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Iterating Issue History

Changes to issues are registered in the Issue History, but it is not known in advance how many changes are going to be made. You can iterate a section over all the history entries of an issue. This allows you to create a table that dynamically grows according to the number of changes dene. The notation is:

History Entry

FieldDescription
HistoryEntriesCountReturns the number of changes made.
AuthorReturns the user who made the change.
CreatedDate of the change
ChangedItemsCoutReturns the number of fields changed in the current change.
ChangedItem
FieldDescription
FieldReturns the name of the field which the value was changed.
FromReturns the old value.
ToReturns the new value.



Expand to see the sample code
#{for historyEntries}
   ${fullname:HistoryEntries[n].Author} made changes ${dateformat("dd-MM-yyyy HH:mm:ss"):HistoryEntries[n].Created}
  #{for ch=HistoryEntries[n].ChangedItemsCount}
	Field Name: ${HistoryEntries[n].ChangedItems[ch].Field}
	Old Value:  ${wiki:HistoryEntries[n].ChangedItems[ch].From}
	New Value:  ${wiki:HistoryEntries[n].ChangedItems[ch].To}
  #{end} 
#{end}
 
or
 
#{for h=HistoryEntriesCount}
   ${fullname:HistoryEntries[h].Author} made changes    ${dateformat("dd-MM-yyyy HH:mm:ss"):HistoryEntries[h].Created}
   #{for ch=HistoryEntries[h].ChangedItemsCount}
	Field Name: ${HistoryEntries[h].ChangedItems[ch].Field}
	Old Value:  ${wiki:HistoryEntries[h].ChangedItems[ch].From}
	New Value:  ${wiki:HistoryEntries[h].ChangedItems[ch].To}
   #{end} 
#{end}

Iterating Issue Activity

Changes to issues are registered in the Issue Activity, but it is not known in advance how many changes are going to be made. You can iterate a section over all the activities of an issue. This allows you to create a table that dynamically grows according to the number of existing activities. The notation is:

Activity FieldsDescription
Title

The title of the issue

SummaryThe summary of the activity
ContentWhen an activity involves a change in the Issue contents, this field displays the new contents
AuthorThe author of the activity
AuthorEmailThe email of the author of the activity
PublishedThe time the issue was published
UpdatedThe time the issue was updated
CategoriesWhen an activity regards an Issue Status change, this field displays the new Issue Status
Expand to see the sample code
#{for activityEntries}
   ${ActivityEntries[n].Title}
   ${ActivityEntries[n].Summary}
   ${ActivityEntries[n].Content}
   ${ActivityEntries[n].Author}
   ${ActivityEntries[n].AuthorEmail}
   ${dateformat("dd-MM-yyyy HH:mm:ss"):ActivityEntries[n].Published}
   ${dateformat("dd-MM-yyyy HH:mm:ss"):ActivityEntries[n].Updated}
   ${ActivityEntries[n].Categories}
#{end}
 
or
 
#{for <VariableName>=ActivityEntriesCount}
   Content and Issue Mappings. Example: ${ActivityEntries[VariableName].Field}
#{end}

We suggest that you use the html function to render the data because almost all content is HTML, e.g., ${html:ActivityEntries[n].Title}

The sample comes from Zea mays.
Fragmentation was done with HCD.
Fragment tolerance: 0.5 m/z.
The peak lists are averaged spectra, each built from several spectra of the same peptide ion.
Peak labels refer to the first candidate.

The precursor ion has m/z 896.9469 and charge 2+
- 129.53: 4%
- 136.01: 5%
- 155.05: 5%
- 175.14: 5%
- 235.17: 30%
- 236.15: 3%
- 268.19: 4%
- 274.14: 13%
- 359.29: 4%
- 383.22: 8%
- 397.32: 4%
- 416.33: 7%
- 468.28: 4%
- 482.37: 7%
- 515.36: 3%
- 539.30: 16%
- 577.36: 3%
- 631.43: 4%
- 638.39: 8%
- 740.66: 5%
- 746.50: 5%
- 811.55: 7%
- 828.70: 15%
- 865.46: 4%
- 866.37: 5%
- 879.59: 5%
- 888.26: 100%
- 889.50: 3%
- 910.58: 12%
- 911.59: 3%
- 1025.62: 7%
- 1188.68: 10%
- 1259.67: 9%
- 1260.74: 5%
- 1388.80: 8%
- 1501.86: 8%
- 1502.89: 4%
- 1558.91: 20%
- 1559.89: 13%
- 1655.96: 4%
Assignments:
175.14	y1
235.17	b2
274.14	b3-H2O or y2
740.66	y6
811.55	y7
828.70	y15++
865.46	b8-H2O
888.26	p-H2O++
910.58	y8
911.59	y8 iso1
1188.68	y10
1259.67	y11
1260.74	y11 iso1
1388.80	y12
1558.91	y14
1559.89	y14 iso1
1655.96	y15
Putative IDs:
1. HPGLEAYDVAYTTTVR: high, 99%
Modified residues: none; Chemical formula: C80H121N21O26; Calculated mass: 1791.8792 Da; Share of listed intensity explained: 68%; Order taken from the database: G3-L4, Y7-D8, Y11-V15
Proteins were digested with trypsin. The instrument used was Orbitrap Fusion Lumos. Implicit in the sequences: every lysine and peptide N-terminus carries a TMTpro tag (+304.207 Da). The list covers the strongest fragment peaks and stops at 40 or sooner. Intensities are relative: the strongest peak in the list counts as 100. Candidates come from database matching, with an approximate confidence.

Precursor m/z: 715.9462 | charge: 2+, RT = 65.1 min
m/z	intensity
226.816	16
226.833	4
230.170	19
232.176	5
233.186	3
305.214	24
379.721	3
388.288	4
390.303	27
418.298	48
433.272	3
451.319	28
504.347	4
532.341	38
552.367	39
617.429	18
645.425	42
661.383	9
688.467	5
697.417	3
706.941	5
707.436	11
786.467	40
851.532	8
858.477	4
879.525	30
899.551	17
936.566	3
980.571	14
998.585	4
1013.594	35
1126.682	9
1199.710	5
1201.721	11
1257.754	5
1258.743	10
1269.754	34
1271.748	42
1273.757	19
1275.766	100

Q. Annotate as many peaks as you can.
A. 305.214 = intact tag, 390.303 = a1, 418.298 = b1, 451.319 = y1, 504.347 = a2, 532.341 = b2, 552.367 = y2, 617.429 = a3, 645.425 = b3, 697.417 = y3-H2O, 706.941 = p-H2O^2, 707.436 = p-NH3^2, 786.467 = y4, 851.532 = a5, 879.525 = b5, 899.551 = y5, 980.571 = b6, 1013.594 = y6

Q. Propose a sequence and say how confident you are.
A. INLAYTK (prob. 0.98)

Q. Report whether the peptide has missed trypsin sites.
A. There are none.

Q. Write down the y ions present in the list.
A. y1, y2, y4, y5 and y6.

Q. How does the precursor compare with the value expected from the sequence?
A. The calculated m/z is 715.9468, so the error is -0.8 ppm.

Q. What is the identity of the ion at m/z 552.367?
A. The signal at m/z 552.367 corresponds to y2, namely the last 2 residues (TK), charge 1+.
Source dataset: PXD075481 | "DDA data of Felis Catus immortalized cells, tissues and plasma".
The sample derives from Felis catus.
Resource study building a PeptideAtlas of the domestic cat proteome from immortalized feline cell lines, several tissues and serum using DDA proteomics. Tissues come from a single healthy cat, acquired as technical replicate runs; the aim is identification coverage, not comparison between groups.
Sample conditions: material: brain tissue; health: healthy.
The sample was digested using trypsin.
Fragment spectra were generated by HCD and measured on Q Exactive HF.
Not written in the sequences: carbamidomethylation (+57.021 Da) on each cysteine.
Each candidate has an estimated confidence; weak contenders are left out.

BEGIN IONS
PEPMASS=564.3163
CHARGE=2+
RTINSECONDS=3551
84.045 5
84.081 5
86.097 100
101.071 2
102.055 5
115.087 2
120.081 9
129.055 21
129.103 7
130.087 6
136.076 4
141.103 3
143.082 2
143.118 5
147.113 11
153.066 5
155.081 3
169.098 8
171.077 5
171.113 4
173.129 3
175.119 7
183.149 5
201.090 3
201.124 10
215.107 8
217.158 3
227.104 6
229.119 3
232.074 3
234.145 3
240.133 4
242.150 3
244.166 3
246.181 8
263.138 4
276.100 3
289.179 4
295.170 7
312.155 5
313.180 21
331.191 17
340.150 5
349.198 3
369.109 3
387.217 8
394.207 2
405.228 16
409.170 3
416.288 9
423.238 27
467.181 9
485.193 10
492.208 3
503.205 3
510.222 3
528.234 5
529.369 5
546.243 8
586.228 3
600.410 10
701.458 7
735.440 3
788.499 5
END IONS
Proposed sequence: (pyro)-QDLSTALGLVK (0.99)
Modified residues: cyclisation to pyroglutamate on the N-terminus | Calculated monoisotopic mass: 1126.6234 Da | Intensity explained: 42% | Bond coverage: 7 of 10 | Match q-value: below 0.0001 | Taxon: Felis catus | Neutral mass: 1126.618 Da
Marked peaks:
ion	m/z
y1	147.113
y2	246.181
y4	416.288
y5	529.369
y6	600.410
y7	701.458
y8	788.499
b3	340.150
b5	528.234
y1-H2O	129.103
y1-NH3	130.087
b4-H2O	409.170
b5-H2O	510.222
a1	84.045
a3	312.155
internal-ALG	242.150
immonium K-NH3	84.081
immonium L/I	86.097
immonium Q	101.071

Below is an example of using the Activity iteration in a Word template:


or

Below is an example of using the Activity iteration in an Excel template:

or

Iterating Issue Links

Because it is not known in advance how many linked issues exist for an issue, you can iterate a section over all the linked issues of an issue. This allows you to create a table that dynamically grows according to the number of existing linked issues. The notation is:

Links FieldsDescription
AppType

The application type of the link

LinkTypeThe type of the link
KeyThe key of the linked issue
SummaryThe summary of the linked issue
URL

The URL of the link

Expand to see the sample code
#{for links}
   ${Links[n].AppType}
   ${Links[n].LinkType}
   ${Links[n].Key}
   ${Links[n].Summary}
   ${Links[n].URL}
#{end}
 
or
 
#{for <VariableName>=LinksCount}
   Content and Linked Issue Mappings. Example: ${Links[VariableName].Field}
#{end}


All fields listed here are available on Links[n] because they represent an issue. In addition, there are two new fields at the Links[n] level: 

FieldDescription
AppType

Returns the Application Type. The values can be:

Application ValueDescription

JIRA

Link from the same Jira Instance
External JiraLink from the another Jira Instance
ConfluenceLink from a Confluence page
ExternalExternal link
LinkTypeReturns the Link Type.

Note:  When the link you are iterating is of AppTypes External Jira or Confluence, the name is obtained using the Summary property.

The image below demonstrates an example of a Word template that iterates over linked issues.

or

For a working example of this functionality, check the SampleIterations.docx template in the Template Store.

The image below demonstrates an example of an Excel template that iterates over linked issues.

or

Iterating Issue Comments

Because it is not known in advance how many comments exist for an issue, you can iterate a section over all the comments on an issue. This allows you to create a table that dynamically grows according to the number of existing comments. The notation is: